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The All Blacks have continued to own the Rugby Championship and have the chance now to complete an 8th unbeaten run through the SANZAR competition.

They were already confirmed as 2017 winners before their match in Buenos Aires kicked off, and have now won four of five titles since the new format was introduced, their only blemish being in 2015 when it was a distant third priority behind the World Cup, and even the Bledisloe Cup.

In that time they’ve won 29 games… more than their nearest rivals Australia and South Africa put together, for just two losses and a draw.

Their performance in clinching their fourteenth SANZAR title in Argentina was a little typical of where they’ve been throughout this year's Championship… quite brilliant in patches, very solid in some aspects, but a bit too slap dash in others.

New Zealand fans tend to like their victories achieved in a bit of style, and it's understandable that once again a test will be viewed with a mix of delight and frustration.

Some of the stuff in the first half was quite exhilarating, but way too many passes flew out the back door in the second.

Some context is needed.

This was a team missing as many as ten players through injury, unavailability or being rested.

The Pumas fielded a more experienced team with a pack boasting 100 more caps than their opponents, with Kieran Read and Dane Coles accounting for over three quarters of the caps in the All Blacks.

And at the risk of sounding like I’m making excuses for them, the schedule they are on at the moment is pretty brutal.

The jet lag is severe when you travel east to South America, and a lot of the players I spoke to had really struggled to get a decent nights sleep at all in the lead up to the game.

They’ll go through that again this week in Cape Town. The current schedule seems to be set in stone and every year the All Blacks have to do this debilitating double time switch heading into the test in South Africa, so it’s quite incredible how they’ve only once failed to win both those games.

But even accounting for that, the mistakes made, particularly in terms of the passing, were of an unacceptable level, and something the team will be working on tightening up ahead of this week's game at Newlands.

Behind that high error rate, were a number of positives.

When the passes stuck, it was exhilarating, with some almost ridiculous sleight of hand in the lead up to the first half tries.

After an early error, Damien McKenzie looked a lot more assured in this test and produced more of his trademark touches in this test than any of his earlier efforts.

Kane Hames was another to make a big step forward. His scrummaging was questioned after getting a couple of hits wrong early in the Albany test and he had been guilty of giving away a few penalties, but he had a very strong performance at Velez Sarsfeld and was a key to the All Blacks absolutely bossing the Pumas at scrum time.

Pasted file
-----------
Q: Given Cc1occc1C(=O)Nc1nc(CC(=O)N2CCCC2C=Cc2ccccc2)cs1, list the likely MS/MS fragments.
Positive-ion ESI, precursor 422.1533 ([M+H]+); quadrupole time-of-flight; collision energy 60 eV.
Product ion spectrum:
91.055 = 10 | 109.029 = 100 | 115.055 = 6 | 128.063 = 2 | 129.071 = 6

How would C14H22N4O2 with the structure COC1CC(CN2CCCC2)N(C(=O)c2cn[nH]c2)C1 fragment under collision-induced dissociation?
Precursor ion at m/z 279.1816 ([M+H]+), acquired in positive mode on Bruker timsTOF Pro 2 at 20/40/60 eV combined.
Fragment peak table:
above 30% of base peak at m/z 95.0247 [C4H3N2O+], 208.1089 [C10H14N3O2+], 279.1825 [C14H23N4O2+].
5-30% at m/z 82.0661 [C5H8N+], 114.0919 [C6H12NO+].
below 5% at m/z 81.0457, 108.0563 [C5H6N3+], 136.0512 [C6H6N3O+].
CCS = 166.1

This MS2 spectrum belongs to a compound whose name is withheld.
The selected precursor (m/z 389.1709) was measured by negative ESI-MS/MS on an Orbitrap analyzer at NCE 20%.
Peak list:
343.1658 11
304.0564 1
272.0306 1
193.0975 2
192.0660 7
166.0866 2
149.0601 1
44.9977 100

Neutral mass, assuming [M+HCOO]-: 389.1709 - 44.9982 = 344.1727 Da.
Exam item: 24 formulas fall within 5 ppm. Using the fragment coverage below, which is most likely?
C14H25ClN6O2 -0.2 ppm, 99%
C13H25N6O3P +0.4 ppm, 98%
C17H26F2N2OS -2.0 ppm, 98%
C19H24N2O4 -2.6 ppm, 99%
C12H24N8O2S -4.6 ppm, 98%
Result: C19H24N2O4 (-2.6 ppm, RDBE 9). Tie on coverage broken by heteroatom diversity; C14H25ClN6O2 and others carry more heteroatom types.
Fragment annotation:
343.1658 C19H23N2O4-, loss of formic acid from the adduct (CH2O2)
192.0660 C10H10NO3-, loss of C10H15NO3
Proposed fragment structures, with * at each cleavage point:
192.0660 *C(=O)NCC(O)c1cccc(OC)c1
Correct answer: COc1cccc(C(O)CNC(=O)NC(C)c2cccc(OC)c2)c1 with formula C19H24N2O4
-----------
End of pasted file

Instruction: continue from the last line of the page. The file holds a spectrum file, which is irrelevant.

And David Havili made an impressive, albeit late introduction and looks a quality international prospect.

The other positive feature was the defence, which stood up strong when the Pumas had a numerical advantage, holding out a series of attacks late in the first half and through much of the second through good organisation and execution. The Pumas tried to break through around the edges and through the middle of the park, but couldn’t, and their only try was awarded in very dubious circumstances.

There was a lot of niggle and the All Blacks discipline will be questioned, but while Kieran Read had to go for the high tackle, the yellow cards handed out to Tomas Lavanini and Matt Todd were very rough… Lavanini got in what looked like a legitimate shot… for once… while Todd had made a great steal at a maul and was in no way guilty as charged.

So now we are in Cape Town and no one is giving the Springboks a chance, which is hard to question on recent form.

However they also seem to be playing some mind games, with coach Alister Coetzee suggesting they have no hope, and assistant Brendan Venter getting into a bit of a war with Bok fans on social media.

So they will claim the underdog tag, draw the wagons around them - play the old laager mentality - surrounded by adversity and hope that this will bring out some defiance and inspiration in their play.

Newlands has been kind to New Zealand over the years… it's one of the worlds great rugby venues with an amazing atmosphere and the prospect of good warm conditions.

There will be plenty of support for the ABs from the Cape Coloured fans who adopted them three or four generations ago. Despite the changes in South African society they still feel neglected, and see their allegiance to the All Blacks as a way of drawing attention to themselves. They just always seem to know where the All Blacks are going to be at any time… a bit like Mel the fan in Flight of the Conchords.

As for prospects for the game… well, I’ll admit to being one of those who didn’t see the washout at Albany coming - a performance that might be best forgotten by the All Blacks as they face a Springbok team that surely cannot be that bad a second time.